The Ethiopian government admitted that its troops fired and detained United Nations workers in the conflict-hit Tigray region, blaming the team for trying to reach areas where “they were not supposed to go.”
Redwan Hussein, spokesman for the Ethiopian government’s task force for Tigray told reporters that the UN staffers “broke” two checkpoints and were trying to go through a third when they were fired upon. He said the staffers have since been released.
UN spokesman Stephane Dujarric said: “They were trying to kind of do an assessment of of roads before, obviously, and this needs to be done before a larger UN aid convoys go in.”
Ethiopian Prime Minister Abiy Ahmed on November 4 ordered a ground and air offensive into Tigray in response to alleged attacks by Tigray People’s Liberation Front (TPLF) forces on federal military camps there.
Since then, aid-laden lorries have waited at the borders of Tigray, a region of six million people, even as warnings have become increasingly dire about the lack of food, fuel, clean water, cash and other necessities.
Abiy declared victory in Tigray on November 28 after the army seized the regional capital, Mekelle. On Monday, however, he said efforts were continuing to restore order, amid continued fighting and lawlessness that is hampering relief efforts.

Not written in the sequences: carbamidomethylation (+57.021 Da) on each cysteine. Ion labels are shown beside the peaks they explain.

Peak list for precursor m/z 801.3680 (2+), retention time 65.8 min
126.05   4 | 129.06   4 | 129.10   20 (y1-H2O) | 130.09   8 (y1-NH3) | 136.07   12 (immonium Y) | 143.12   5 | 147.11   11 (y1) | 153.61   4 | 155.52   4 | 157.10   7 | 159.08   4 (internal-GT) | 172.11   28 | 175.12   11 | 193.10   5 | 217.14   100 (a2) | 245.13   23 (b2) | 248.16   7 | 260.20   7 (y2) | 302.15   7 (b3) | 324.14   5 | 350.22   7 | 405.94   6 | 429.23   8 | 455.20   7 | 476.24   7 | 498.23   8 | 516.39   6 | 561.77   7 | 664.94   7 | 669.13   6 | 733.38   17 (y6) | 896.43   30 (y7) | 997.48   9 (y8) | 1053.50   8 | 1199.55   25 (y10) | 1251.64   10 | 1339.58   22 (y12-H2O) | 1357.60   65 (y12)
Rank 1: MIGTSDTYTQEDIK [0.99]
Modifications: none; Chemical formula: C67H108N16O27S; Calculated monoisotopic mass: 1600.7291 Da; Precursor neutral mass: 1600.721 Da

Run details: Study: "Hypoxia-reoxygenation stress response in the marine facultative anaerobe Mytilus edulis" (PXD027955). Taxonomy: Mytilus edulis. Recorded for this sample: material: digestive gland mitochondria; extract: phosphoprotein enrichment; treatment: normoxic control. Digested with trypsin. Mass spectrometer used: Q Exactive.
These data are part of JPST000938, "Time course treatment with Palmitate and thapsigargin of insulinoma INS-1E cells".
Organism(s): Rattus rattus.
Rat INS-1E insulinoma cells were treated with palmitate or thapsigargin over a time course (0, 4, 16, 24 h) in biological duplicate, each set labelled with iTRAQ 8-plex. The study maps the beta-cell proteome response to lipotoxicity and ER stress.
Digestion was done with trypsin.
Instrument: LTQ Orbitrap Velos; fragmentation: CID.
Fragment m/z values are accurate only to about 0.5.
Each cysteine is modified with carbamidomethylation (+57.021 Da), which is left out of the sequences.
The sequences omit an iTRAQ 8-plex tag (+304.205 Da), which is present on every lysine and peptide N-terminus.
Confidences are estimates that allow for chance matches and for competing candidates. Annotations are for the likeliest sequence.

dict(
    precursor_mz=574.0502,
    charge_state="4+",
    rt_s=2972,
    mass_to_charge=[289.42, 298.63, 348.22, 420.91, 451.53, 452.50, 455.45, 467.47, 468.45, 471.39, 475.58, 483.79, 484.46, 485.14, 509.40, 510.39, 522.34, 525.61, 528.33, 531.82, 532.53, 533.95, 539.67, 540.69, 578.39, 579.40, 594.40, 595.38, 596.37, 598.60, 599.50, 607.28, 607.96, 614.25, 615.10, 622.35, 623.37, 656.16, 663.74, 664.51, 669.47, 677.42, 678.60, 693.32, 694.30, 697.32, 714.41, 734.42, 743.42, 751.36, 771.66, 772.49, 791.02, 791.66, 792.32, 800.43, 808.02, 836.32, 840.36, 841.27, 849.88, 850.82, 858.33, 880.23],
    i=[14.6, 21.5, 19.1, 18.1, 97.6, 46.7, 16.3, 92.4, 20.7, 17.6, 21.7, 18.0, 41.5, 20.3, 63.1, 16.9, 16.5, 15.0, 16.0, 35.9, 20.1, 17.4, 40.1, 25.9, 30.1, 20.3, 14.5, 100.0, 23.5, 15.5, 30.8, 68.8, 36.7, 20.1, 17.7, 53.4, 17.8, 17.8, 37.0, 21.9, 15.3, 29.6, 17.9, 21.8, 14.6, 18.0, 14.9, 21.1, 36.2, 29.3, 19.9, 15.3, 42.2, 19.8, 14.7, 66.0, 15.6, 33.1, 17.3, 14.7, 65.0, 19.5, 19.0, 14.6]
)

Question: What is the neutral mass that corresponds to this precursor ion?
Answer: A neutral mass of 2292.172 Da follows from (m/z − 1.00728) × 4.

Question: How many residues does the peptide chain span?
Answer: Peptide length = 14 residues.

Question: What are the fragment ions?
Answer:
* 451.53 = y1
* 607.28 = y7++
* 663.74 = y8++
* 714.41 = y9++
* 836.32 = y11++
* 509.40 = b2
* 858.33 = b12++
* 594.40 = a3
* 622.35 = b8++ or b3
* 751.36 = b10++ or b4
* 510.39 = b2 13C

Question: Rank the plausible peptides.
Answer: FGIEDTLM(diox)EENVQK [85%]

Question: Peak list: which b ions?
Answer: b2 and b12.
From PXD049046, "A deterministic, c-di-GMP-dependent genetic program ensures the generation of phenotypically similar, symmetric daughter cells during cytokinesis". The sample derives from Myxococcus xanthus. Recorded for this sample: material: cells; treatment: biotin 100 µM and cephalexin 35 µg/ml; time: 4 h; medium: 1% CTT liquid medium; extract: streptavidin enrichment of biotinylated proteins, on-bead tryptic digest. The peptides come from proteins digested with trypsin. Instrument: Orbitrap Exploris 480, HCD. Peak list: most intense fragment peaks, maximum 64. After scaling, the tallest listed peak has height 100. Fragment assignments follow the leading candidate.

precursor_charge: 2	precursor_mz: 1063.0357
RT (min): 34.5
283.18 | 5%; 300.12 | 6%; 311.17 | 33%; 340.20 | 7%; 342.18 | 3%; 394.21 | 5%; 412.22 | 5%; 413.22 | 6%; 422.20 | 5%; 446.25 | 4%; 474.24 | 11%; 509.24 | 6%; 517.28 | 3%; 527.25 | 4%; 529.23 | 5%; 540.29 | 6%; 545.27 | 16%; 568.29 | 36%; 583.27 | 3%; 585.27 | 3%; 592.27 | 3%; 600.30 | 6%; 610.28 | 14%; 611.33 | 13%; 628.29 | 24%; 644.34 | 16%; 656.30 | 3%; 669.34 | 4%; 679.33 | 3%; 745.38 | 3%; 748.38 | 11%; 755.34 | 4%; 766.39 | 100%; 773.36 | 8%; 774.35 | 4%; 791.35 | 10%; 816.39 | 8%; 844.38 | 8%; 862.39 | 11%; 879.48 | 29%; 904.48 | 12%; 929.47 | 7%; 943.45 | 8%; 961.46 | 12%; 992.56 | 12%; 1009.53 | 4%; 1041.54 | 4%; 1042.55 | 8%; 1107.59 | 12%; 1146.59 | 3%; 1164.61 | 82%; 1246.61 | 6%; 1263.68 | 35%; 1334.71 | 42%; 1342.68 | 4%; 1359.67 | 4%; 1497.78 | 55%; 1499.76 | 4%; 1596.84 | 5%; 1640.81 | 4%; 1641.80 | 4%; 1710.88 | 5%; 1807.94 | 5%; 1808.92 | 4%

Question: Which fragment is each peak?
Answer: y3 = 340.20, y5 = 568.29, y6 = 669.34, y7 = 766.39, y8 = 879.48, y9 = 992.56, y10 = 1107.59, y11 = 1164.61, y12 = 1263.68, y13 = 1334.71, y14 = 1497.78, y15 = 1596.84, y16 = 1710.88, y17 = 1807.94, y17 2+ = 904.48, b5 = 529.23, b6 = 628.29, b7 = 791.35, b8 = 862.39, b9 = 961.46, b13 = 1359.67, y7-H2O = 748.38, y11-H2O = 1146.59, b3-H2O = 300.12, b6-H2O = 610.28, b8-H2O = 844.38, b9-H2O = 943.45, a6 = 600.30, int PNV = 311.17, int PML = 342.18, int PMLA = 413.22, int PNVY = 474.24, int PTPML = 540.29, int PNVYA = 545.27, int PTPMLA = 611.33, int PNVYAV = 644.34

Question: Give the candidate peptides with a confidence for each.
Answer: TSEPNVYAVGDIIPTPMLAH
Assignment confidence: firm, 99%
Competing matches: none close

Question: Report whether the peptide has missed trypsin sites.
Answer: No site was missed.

“Regaining access to refugees and others in need is urgent and critical,” the head of the UN’s refugee agency (UNHCR), Filippo Grandi, tweeted on Tuesday.
Thousands are feared dead and the U.N. estimates that more than 950,000 people have been displaced by the conflict, around 50,000 of them into neighbouring Sudan.
The government has said it was delivering aid in areas that it controlled, but relief agencies are increasingly frustrated at the difficult access to Tigray.
The Norwegian Refugee Council said it had waited weeks for clearance to deliver food, shelters and other essentials.
“Children, women and men in Tigray have now borne the brunt of this conflict for more than a month without any emergency assistance from outside the region,” it said.
“These people can no longer be made to wait. Aid must not be left at a standstill.”